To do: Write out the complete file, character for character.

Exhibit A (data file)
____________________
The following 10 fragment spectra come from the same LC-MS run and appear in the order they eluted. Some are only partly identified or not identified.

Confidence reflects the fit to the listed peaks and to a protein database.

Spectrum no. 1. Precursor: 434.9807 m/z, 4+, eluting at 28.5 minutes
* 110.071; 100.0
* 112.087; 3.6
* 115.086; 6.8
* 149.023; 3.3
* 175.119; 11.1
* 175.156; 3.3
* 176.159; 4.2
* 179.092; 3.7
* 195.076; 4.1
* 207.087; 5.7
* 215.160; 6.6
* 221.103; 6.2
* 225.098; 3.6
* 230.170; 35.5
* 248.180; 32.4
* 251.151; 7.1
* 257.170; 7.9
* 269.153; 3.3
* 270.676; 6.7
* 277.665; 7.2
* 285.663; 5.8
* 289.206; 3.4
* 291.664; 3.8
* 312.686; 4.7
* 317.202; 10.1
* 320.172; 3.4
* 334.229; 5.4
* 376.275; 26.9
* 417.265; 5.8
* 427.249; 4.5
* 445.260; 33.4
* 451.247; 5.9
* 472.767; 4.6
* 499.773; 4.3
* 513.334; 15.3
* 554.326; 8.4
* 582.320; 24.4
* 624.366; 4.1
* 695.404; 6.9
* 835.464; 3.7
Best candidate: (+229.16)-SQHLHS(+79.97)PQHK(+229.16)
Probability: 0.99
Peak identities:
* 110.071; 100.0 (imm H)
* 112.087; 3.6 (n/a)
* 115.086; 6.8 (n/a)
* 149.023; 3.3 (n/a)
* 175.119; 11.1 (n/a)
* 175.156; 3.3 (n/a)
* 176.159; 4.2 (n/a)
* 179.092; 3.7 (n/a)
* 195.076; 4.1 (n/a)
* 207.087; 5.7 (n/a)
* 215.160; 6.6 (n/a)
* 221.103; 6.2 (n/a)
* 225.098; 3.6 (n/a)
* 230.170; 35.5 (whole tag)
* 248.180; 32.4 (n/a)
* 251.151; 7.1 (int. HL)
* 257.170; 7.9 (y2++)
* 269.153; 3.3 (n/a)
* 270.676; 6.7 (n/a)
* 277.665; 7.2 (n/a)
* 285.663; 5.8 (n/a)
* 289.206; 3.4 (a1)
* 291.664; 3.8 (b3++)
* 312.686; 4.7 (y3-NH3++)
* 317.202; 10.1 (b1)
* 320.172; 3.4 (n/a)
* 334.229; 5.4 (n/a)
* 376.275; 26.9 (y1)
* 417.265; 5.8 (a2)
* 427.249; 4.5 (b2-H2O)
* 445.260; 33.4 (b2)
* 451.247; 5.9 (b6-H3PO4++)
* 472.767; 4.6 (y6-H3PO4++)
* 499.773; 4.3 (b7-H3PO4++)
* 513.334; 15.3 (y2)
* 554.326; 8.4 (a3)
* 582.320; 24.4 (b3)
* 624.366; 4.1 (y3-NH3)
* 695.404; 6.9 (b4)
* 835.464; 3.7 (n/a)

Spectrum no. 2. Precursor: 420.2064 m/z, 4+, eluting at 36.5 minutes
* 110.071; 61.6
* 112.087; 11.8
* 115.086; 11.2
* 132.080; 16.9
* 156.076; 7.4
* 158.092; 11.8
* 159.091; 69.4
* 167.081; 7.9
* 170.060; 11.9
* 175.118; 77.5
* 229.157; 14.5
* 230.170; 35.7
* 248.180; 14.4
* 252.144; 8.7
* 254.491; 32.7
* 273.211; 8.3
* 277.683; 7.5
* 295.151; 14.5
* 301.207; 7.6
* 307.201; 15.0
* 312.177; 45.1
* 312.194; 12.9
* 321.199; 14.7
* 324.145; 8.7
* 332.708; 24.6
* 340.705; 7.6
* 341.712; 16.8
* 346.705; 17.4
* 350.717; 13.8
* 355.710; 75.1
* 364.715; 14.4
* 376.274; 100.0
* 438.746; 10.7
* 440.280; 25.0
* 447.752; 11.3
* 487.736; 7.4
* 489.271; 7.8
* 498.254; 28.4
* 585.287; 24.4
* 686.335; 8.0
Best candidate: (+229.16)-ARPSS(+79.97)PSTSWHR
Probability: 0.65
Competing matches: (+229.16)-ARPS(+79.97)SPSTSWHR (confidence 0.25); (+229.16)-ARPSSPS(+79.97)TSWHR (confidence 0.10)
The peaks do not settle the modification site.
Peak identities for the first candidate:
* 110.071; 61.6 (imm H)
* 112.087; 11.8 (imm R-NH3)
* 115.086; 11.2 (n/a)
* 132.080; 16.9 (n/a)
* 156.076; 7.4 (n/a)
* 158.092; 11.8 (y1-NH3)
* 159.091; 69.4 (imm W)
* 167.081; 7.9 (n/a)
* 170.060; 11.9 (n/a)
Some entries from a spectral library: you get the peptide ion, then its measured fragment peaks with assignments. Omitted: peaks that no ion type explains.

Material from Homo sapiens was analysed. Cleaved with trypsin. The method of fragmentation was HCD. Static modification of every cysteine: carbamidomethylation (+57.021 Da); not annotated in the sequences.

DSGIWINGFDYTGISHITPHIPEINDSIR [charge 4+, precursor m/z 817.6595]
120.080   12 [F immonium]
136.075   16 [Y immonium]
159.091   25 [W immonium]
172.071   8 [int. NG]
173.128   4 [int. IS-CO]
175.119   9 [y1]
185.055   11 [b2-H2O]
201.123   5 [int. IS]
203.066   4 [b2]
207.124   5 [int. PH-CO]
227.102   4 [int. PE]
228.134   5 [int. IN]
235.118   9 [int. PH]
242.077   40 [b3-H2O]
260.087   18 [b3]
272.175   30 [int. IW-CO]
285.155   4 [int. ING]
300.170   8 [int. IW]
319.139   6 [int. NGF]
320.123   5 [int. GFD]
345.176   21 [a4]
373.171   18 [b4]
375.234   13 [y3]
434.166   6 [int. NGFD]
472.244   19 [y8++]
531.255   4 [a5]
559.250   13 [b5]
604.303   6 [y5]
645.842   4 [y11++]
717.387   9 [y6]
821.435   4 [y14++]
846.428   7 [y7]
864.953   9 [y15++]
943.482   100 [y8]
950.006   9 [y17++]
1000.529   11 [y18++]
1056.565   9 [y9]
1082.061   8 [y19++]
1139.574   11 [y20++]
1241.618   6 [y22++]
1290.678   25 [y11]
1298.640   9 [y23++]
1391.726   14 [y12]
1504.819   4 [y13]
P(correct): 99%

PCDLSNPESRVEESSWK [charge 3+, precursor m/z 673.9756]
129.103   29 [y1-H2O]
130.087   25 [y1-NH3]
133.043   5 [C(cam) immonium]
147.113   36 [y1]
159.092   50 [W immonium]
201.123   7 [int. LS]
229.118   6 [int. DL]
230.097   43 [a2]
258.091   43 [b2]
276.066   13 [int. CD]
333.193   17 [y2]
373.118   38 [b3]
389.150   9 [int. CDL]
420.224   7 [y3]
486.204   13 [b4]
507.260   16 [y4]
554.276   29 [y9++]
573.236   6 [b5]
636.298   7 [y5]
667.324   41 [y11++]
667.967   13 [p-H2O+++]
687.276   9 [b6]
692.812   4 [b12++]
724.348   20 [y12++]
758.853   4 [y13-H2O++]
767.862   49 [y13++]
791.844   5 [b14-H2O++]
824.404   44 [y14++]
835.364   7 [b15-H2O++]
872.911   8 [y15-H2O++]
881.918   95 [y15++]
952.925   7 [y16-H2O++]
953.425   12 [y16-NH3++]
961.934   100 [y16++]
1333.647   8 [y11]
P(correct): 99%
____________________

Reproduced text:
The following 10 fragment spectra come from the same LC-MS run and appear in the order they eluted. Some are only partly identified or not identified.

Confidence reflects the fit to the listed peaks and to a protein database.

Spectrum no. 1. Precursor: 434.9807 m/z, 4+, eluting at 28.5 minutes
* 110.071; 100.0
* 112.087; 3.6
* 115.086; 6.8
* 149.023; 3.3
* 175.119; 11.1
* 175.156; 3.3
* 176.159; 4.2
* 179.092; 3.7
* 195.076; 4.1
* 207.087; 5.7
* 215.160; 6.6
* 221.103; 6.2
* 225.098; 3.6
* 230.170; 35.5
* 248.180; 32.4
* 251.151; 7.1
* 257.170; 7.9
* 269.153; 3.3
* 270.676; 6.7
* 277.665; 7.2
* 285.663; 5.8
* 289.206; 3.4
* 291.664; 3.8
* 312.686; 4.7
* 317.202; 10.1
* 320.172; 3.4
* 334.229; 5.4
* 376.275; 26.9
* 417.265; 5.8
* 427.249; 4.5
* 445.260; 33.4
* 451.247; 5.9
* 472.767; 4.6
* 499.773; 4.3
* 513.334; 15.3
* 554.326; 8.4
* 582.320; 24.4
* 624.366; 4.1
* 695.404; 6.9
* 835.464; 3.7
Best candidate: (+229.16)-SQHLHS(+79.97)PQHK(+229.16)
Probability: 0.99
Peak identities:
* 110.071; 100.0 (imm H)
* 112.087; 3.6 (n/a)
* 115.086; 6.8 (n/a)
* 149.023; 3.3 (n/a)
* 175.119; 11.1 (n/a)
* 175.156; 3.3 (n/a)
* 176.159; 4.2 (n/a)
* 179.092; 3.7 (n/a)
* 195.076; 4.1 (n/a)
* 207.087; 5.7 (n/a)
* 215.160; 6.6 (n/a)
* 221.103; 6.2 (n/a)
* 225.098; 3.6 (n/a)
* 230.170; 35.5 (whole tag)
* 248.180; 32.4 (n/a)
* 251.151; 7.1 (int. HL)
* 257.170; 7.9 (y2++)
* 269.153; 3.3 (n/a)
* 270.676; 6.7 (n/a)
* 277.665; 7.2 (n/a)
* 285.663; 5.8 (n/a)
* 289.206; 3.4 (a1)
* 291.664; 3.8 (b3++)
* 312.686; 4.7 (y3-NH3++)
* 317.202; 10.1 (b1)
* 320.172; 3.4 (n/a)
* 334.229; 5.4 (n/a)
* 376.275; 26.9 (y1)
* 417.265; 5.8 (a2)
* 427.249; 4.5 (b2-H2O)
* 445.260; 33.4 (b2)
* 451.247; 5.9 (b6-H3PO4++)
* 472.767; 4.6 (y6-H3PO4++)
* 499.773; 4.3 (b7-H3PO4++)
* 513.334; 15.3 (y2)
* 554.326; 8.4 (a3)
* 582.320; 24.4 (b3)
* 624.366; 4.1 (y3-NH3)
* 695.404; 6.9 (b4)
* 835.464; 3.7 (n/a)

Spectrum no. 2. Precursor: 420.2064 m/z, 4+, eluting at 36.5 minutes
* 110.071; 61.6
* 112.087; 11.8
* 115.086; 11.2
* 132.080; 16.9
* 156.076; 7.4
* 158.092; 11.8
* 159.091; 69.4
* 167.081; 7.9
* 170.060; 11.9
* 175.118; 77.5
* 229.157; 14.5
* 230.170; 35.7
* 248.180; 14.4
* 252.144; 8.7
* 254.491; 32.7
* 273.211; 8.3
* 277.683; 7.5
* 295.151; 14.5
* 301.207; 7.6
* 307.201; 15.0
* 312.177; 45.1
* 312.194; 12.9
* 321.199; 14.7
* 324.145; 8.7
* 332.708; 24.6
* 340.705; 7.6
* 341.712; 16.8
* 346.705; 17.4
* 350.717; 13.8
* 355.710; 75.1
* 364.715; 14.4
* 376.274; 100.0
* 438.746; 10.7
* 440.280; 25.0
* 447.752; 11.3
* 487.736; 7.4
* 489.271; 7.8
* 498.254; 28.4
* 585.287; 24.4
* 686.335; 8.0
Best candidate: (+229.16)-ARPSS(+79.97)PSTSWHR
Probability: 0.65
Competing matches: (+229.16)-ARPS(+79.97)SPSTSWHR (confidence 0.25); (+229.16)-ARPSSPS(+79.97)TSWHR (confidence 0.10)
The peaks do not settle the modification site.
Peak identities for the first candidate:
* 110.071; 61.6 (imm H)
* 112.087; 11.8 (imm R-NH3)
* 115.086; 11.2 (n/a)
* 132.080; 16.9 (n/a)
* 156.076; 7.4 (n/a)
* 158.092; 11.8 (y1-NH3)
* 159.091; 69.4 (imm W)
* 167.081; 7.9 (n/a)
* 170.060; 11.9 (n/a)
Some entries from a spectral library: you get the peptide ion, then its measured fragment peaks with assignments. Omitted: peaks that no ion type explains.

Material from Homo sapiens was analysed. Cleaved with trypsin. The method of fragmentation was HCD. Static modification of every cysteine: carbamidomethylation (+57.021 Da); not annotated in the sequences.

DSGIWINGFDYTGISHITPHIPEINDSIR [charge 4+, precursor m/z 817.6595]
120.080   12 [F immonium]
136.075   16 [Y immonium]
159.091   25 [W immonium]
172.071   8 [int. NG]
173.128   4 [int. IS-CO]
175.119   9 [y1]
185.055   11 [b2-H2O]
201.123   5 [int. IS]
203.066   4 [b2]
207.124   5 [int. PH-CO]
227.102   4 [int. PE]
228.134   5 [int. IN]
235.118   9 [int. PH]
242.077   40 [b3-H2O]
260.087   18 [b3]
272.175   30 [int. IW-CO]
285.155   4 [int. ING]
300.170   8 [int. IW]
319.139   6 [int. NGF]
320.123   5 [int. GFD]
345.176   21 [a4]
373.171   18 [b4]
375.234   13 [y3]
434.166   6 [int. NGFD]
472.244   19 [y8++]
531.255   4 [a5]
559.250   13 [b5]
604.303   6 [y5]
645.842   4 [y11++]
717.387   9 [y6]
821.435   4 [y14++]
846.428   7 [y7]
864.953   9 [y15++]
943.482   100 [y8]
950.006   9 [y17++]
1000.529   11 [y18++]
1056.565   9 [y9]
1082.061   8 [y19++]
1139.574   11 [y20++]
1241.618   6 [y22++]
1290.678   25 [y11]
1298.640   9 [y23++]
1391.726   14 [y12]
1504.819   4 [y13]
P(correct): 99%

PCDLSNPESRVEESSWK [charge 3+, precursor m/z 673.9756]
129.103   29 [y1-H2O]
130.087   25 [y1-NH3]
133.043   5 [C(cam) immonium]
147.113   36 [y1]
159.092   50 [W immonium]
201.123   7 [int. LS]
229.118   6 [int. DL]
230.097   43 [a2]
258.091   43 [b2]
276.066   13 [int. CD]
333.193   17 [y2]
373.118   38 [b3]
389.150   9 [int. CDL]
420.224   7 [y3]
486.204   13 [b4]
507.260   16 [y4]
554.276   29 [y9++]
573.236   6 [b5]
636.298   7 [y5]
667.324   41 [y11++]
667.967   13 [p-H2O+++]
687.276   9 [b6]
692.812   4 [b12++]
724.348   20 [y12++]
758.853   4 [y13-H2O++]
767.862   49 [y13++]
791.844   5 [b14-H2O++]
824.404   44 [y14++]
835.364   7 [b15-H2O++]
872.911   8 [y15-H2O++]
881.918   95 [y15++]
952.925   7 [y16-H2O++]
953.425   12 [y16-NH3++]
961.934   100 [y16++]
1333.647   8 [y11]
P(correct): 99%